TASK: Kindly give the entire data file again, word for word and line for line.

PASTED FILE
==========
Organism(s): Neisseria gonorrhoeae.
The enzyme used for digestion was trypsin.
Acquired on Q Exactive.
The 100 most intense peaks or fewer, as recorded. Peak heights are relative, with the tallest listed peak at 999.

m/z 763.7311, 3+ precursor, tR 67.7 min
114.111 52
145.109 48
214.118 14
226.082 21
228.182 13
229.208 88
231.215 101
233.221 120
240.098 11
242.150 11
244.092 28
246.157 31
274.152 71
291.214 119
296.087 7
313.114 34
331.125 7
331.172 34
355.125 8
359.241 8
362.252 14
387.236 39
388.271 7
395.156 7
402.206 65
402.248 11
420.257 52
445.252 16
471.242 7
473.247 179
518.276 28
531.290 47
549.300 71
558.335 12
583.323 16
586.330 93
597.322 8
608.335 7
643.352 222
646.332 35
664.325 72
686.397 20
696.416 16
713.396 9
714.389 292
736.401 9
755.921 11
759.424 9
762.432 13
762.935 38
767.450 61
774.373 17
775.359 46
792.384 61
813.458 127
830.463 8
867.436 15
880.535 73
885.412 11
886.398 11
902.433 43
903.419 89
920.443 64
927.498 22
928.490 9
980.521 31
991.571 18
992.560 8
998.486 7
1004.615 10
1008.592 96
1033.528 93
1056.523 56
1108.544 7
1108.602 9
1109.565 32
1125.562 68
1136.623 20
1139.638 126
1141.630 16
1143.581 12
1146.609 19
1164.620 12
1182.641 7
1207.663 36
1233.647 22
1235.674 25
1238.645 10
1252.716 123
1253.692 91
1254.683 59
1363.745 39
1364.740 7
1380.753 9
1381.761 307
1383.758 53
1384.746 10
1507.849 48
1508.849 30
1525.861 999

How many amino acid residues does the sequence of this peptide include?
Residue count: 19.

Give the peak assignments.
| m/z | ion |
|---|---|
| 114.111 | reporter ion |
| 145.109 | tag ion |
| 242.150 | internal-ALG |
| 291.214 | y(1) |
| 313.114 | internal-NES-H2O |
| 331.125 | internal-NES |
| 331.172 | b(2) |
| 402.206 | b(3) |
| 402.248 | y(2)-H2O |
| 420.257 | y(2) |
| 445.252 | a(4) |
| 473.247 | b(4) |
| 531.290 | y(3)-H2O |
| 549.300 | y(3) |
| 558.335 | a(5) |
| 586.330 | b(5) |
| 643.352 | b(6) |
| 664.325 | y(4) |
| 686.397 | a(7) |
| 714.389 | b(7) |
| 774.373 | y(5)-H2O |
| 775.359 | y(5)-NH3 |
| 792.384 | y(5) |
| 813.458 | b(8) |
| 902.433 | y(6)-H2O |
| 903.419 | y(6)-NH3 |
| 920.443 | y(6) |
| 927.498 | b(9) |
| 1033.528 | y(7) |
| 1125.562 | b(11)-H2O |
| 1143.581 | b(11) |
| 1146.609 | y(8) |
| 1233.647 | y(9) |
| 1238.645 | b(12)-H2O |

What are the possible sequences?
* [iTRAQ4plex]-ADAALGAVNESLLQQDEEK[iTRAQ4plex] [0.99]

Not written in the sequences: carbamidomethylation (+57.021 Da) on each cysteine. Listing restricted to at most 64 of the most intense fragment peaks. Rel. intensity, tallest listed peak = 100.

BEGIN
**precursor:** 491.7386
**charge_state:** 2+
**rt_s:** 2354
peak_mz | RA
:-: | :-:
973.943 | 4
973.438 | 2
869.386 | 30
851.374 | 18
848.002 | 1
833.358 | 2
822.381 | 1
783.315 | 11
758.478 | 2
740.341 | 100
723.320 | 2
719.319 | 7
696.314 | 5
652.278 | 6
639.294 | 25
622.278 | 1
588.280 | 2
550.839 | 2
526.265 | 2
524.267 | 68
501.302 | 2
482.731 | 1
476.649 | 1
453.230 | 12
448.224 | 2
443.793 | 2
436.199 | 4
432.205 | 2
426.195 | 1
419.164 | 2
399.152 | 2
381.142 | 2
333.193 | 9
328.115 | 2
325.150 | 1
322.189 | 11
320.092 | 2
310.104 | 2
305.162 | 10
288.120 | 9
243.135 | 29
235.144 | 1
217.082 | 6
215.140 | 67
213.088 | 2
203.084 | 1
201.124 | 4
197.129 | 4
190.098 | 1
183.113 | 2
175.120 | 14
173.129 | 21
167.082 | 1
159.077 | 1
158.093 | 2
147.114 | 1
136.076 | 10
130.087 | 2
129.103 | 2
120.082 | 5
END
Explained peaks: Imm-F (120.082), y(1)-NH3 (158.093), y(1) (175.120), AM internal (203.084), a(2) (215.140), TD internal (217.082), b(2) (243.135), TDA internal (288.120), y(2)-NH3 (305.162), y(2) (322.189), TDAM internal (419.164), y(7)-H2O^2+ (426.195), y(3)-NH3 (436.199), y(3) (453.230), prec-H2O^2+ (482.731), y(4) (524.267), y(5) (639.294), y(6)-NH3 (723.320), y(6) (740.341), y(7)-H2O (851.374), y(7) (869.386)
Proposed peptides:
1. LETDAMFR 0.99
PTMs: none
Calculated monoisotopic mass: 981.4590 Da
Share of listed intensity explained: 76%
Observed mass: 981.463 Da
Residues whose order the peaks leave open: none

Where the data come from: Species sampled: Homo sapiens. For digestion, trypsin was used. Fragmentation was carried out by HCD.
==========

Organism(s): Neisseria gonorrhoeae.
The enzyme used for digestion was trypsin.
Acquired on Q Exactive.
The 100 most intense peaks or fewer, as recorded. Peak heights are relative, with the tallest listed peak at 999.

m/z 763.7311, 3+ precursor, tR 67.7 min
114.111 52
145.109 48
214.118 14
226.082 21
228.182 13
229.208 88
231.215 101
233.221 120
240.098 11
242.150 11
244.092 28
246.157 31
274.152 71
291.214 119
296.087 7
313.114 34
331.125 7
331.172 34
355.125 8
359.241 8
362.252 14
387.236 39
388.271 7
395.156 7
402.206 65
402.248 11
420.257 52
445.252 16
471.242 7
473.247 179
518.276 28
531.290 47
549.300 71
558.335 12
583.323 16
586.330 93
597.322 8
608.335 7
643.352 222
646.332 35
664.325 72
686.397 20
696.416 16
713.396 9
714.389 292
736.401 9
755.921 11
759.424 9
762.432 13
762.935 38
767.450 61
774.373 17
775.359 46
792.384 61
813.458 127
830.463 8
867.436 15
880.535 73
885.412 11
886.398 11
902.433 43
903.419 89
920.443 64
927.498 22
928.490 9
980.521 31
991.571 18
992.560 8
998.486 7
1004.615 10
1008.592 96
1033.528 93
1056.523 56
1108.544 7
1108.602 9
1109.565 32
1125.562 68
1136.623 20
1139.638 126
1141.630 16
1143.581 12
1146.609 19
1164.620 12
1182.641 7
1207.663 36
1233.647 22
1235.674 25
1238.645 10
1252.716 123
1253.692 91
1254.683 59
1363.745 39
1364.740 7
1380.753 9
1381.761 307
1383.758 53
1384.746 10
1507.849 48
1508.849 30
1525.861 999

How many amino acid residues does the sequence of this peptide include?
Residue count: 19.

Give the peak assignments.
| m/z | ion |
|---|---|
| 114.111 | reporter ion |
| 145.109 | tag ion |
| 242.150 | internal-ALG |
| 291.214 | y(1) |
| 313.114 | internal-NES-H2O |
| 331.125 | internal-NES |
| 331.172 | b(2) |
| 402.206 | b(3) |
| 402.248 | y(2)-H2O |
| 420.257 | y(2) |
| 445.252 | a(4) |
| 473.247 | b(4) |
| 531.290 | y(3)-H2O |
| 549.300 | y(3) |
| 558.335 | a(5) |
| 586.330 | b(5) |
| 643.352 | b(6) |
| 664.325 | y(4) |
| 686.397 | a(7) |
| 714.389 | b(7) |
| 774.373 | y(5)-H2O |
| 775.359 | y(5)-NH3 |
| 792.384 | y(5) |
| 813.458 | b(8) |
| 902.433 | y(6)-H2O |
| 903.419 | y(6)-NH3 |
| 920.443 | y(6) |
| 927.498 | b(9) |
| 1033.528 | y(7) |
| 1125.562 | b(11)-H2O |
| 1143.581 | b(11) |
| 1146.609 | y(8) |
| 1233.647 | y(9) |
| 1238.645 | b(12)-H2O |

What are the possible sequences?
* [iTRAQ4plex]-ADAALGAVNESLLQQDEEK[iTRAQ4plex] [0.99]

Not written in the sequences: carbamidomethylation (+57.021 Da) on each cysteine. Listing restricted to at most 64 of the most intense fragment peaks. Rel. intensity, tallest listed peak = 100.

BEGIN
**precursor:** 491.7386
**charge_state:** 2+
**rt_s:** 2354
peak_mz | RA
:-: | :-:
973.943 | 4
973.438 | 2
869.386 | 30
851.374 | 18
848.002 | 1
833.358 | 2
822.381 | 1
783.315 | 11
758.478 | 2
740.341 | 100
723.320 | 2
719.319 | 7
696.314 | 5
652.278 | 6
639.294 | 25
622.278 | 1
588.280 | 2
550.839 | 2
526.265 | 2
524.267 | 68
501.302 | 2
482.731 | 1
476.649 | 1
453.230 | 12
448.224 | 2
443.793 | 2
436.199 | 4
432.205 | 2
426.195 | 1
419.164 | 2
399.152 | 2
381.142 | 2
333.193 | 9
328.115 | 2
325.150 | 1
322.189 | 11
320.092 | 2
310.104 | 2
305.162 | 10
288.120 | 9
243.135 | 29
235.144 | 1
217.082 | 6
215.140 | 67
213.088 | 2
203.084 | 1
201.124 | 4
197.129 | 4
190.098 | 1
183.113 | 2
175.120 | 14
173.129 | 21
167.082 | 1
159.077 | 1
158.093 | 2
147.114 | 1
136.076 | 10
130.087 | 2
129.103 | 2
120.082 | 5
END
Explained peaks: Imm-F (120.082), y(1)-NH3 (158.093), y(1) (175.120), AM internal (203.084), a(2) (215.140), TD internal (217.082), b(2) (243.135), TDA internal (288.120), y(2)-NH3 (305.162), y(2) (322.189), TDAM internal (419.164), y(7)-H2O^2+ (426.195), y(3)-NH3 (436.199), y(3) (453.230), prec-H2O^2+ (482.731), y(4) (524.267), y(5) (639.294), y(6)-NH3 (723.320), y(6) (740.341), y(7)-H2O (851.374), y(7) (869.386)
Proposed peptides:
1. LETDAMFR 0.99
PTMs: none
Calculated monoisotopic mass: 981.4590 Da
Share of listed intensity explained: 76%
Observed mass: 981.463 Da
Residues whose order the peaks leave open: none

Where the data come from: Species sampled: Homo sapiens. For digestion, trypsin was used. Fragmentation was carried out by HCD.